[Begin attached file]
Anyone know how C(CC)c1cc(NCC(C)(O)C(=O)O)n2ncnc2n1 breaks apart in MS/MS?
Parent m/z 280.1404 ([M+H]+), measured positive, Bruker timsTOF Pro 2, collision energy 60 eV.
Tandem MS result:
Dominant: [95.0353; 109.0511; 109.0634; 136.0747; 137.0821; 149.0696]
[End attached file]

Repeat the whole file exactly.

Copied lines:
Anyone know how C(CC)c1cc(NCC(C)(O)C(=O)O)n2ncnc2n1 breaks apart in MS/MS?
Parent m/z 280.1404 ([M+H]+), measured positive, Bruker timsTOF Pro 2, collision energy 60 eV.
Tandem MS result:
Dominant: [95.0353; 109.0511; 109.0634; 136.0747; 137.0821; 149.0696]